Don’t Waste Your Grace On Me: The Confessions of John Moreland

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photos by Joshua Black Wilkins

This article appears in our September/October 2015 issue, now available on newsstands. 

If John Moreland were to show you around his hometown of Tulsa, he’d probably start with a swing by the Woody Guthrie Center, a simple brick museum dedicated to Oklahoma’s original acoustic “This Land Is Your Land” troubadour on the edge of downtown.

“On the wall outside, there is a giant mural of Woody, and I always laugh when I drive by,” he says, calling during a brief period of downtime before he hits the road again, during which he’s mostly been catching up with old friends and watching Cincinnati Reds games. Guthrie famously wielded a guitar scrawled with “This Machine Kills Fascists” across the body, but he’s still a legend in the state that’s only voted for a Democratic president once since 1948. “It’s a giant mural of a socialist in one of the most conservative states in America. It’s only okay because it’s Woody Guthrie, but I think a lot of people just think of him as a folk hero and don’t really know much about him.”

Moreland can relate, after all. Being a songwriter often goes hand in hand with being misunderstood; maybe that’s why you start writing songs in the first place, or maybe it’s just something that happens once people start attaching their stories to your own. The folk art is often built on confession, and the act of singing along to nothing but the sound of your own strums is one as intimate as a first kiss. So people have taken to the 30-year-old Moreland as their vehicle of doldrums-delivery du jour – since the release of his third record, High On Tulsa Heat, this spring, he’s opened for Dawes, Jason Isbell and Langhorne Slim, even bringing audience members to the brink of tears during one particular show at East Nashville’s the 5 Spot (in a town where tears of jealousy are probably more common). Then there’s that “Cheer Up John Moreland” Instagram page, dedicated to making the seemingly bummed-out Oklahoman turn that frown upside down: pictures of kitties, rainbows, various memes.

John Moreland is not sad. His songs are not all sad, either. But in the age of meaningless GIFs, auto-tune and reckless mash-ups designed more for Arby’s commercials than record players, his work simply makes you feel – and visceral is often mistaken for miserable. Moreland’s work is the kind that swells throats with lumps, and we’ve just forgotten that introspection, beauty and wonder can sometimes do this just as effectively as sorrow.   There is no emoji for wistful nostalgia or dangerous love, but there is music for them.

“I’ve had people tell them I make them cry,” he says. “But that doesn’t mean [my music] is sad. I want to dig deep because I don’t have it in me to write about surface-level stuff and I think people equate that with sadness. That’s not sad, that’s just emotions. That’s what “feeling stuff” is like.” He laughs. Yes, John Moreland laughs. A lovely, warm one at that.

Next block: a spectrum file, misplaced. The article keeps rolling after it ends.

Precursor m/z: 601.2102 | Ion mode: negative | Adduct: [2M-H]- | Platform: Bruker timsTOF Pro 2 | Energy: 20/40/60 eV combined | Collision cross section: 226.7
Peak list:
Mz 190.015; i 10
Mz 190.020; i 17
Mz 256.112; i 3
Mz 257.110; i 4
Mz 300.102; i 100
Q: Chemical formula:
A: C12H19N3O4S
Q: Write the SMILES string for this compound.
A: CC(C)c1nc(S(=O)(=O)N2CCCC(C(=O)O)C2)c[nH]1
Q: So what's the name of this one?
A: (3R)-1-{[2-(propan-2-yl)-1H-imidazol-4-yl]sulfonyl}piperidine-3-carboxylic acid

Moreland’s been bubbling around Tulsa’s “small but weird” music scene for some time now, in various incarnations: first, in punk and metalcore bands, and then as a singer-songwriter, once his tastes turned more to Steve Earle and Townes Van Zandt than anything too head banging. He’s a devoted Earle fan, but it wasn’t necessarily the type of music itself that lead him to abandon pedal boards and power chords for shows seated atop a trusty stool with an acoustic guitar – it was the craft of songwriting itself.

“I’ve been playing in bands since I was 13,” Moreland says, “and I’ve always been the default songwriter. I always had a band, or was starting a new band, or had something I was writing for. The reason I do it now is different. It’s not because I’m in a band and we need material – it’s because if I don’t do it, I start to feel really bad, and I have a lot of emotions and thoughts that get tangled up in my head I need to let out.”

And yes, those emotions are sometimes solemn ones, but the subject matter is sometimes beside the point. It’s one thing to write a sad lyric – heck, Lady Gaga has plenty of them – but it’s another to remember how to package it in a way that actually has the ability to take listeners to that uneasy place where memories attach themselves to verses like sap-soaked leaves, catching whatever wafts through the room. These songs aren’t sad for the sake of being sad – they’re sad because they’re honest. And that hurts the most.

“If you don’t know me and you are basing everything you know about me on my music then, yeah, I can understand that, I can understand how you could draw the conclusion that I must just be bummed out most of the time,” he says. “But I’m not. It’s a little weird to sometimes feel like I’m being reduced to this one-dimensional sad guy. But it messed with me a lot at first. A review once said, ‘trading in defiance for sadness’ on my last record [In The Throes]. And I was like, ‘Oh, Julia is still totally defiant.’”

“I just wanna let you know, I think I’m finally free,” he sings. “Tell the congregation not to waste their grace on me.”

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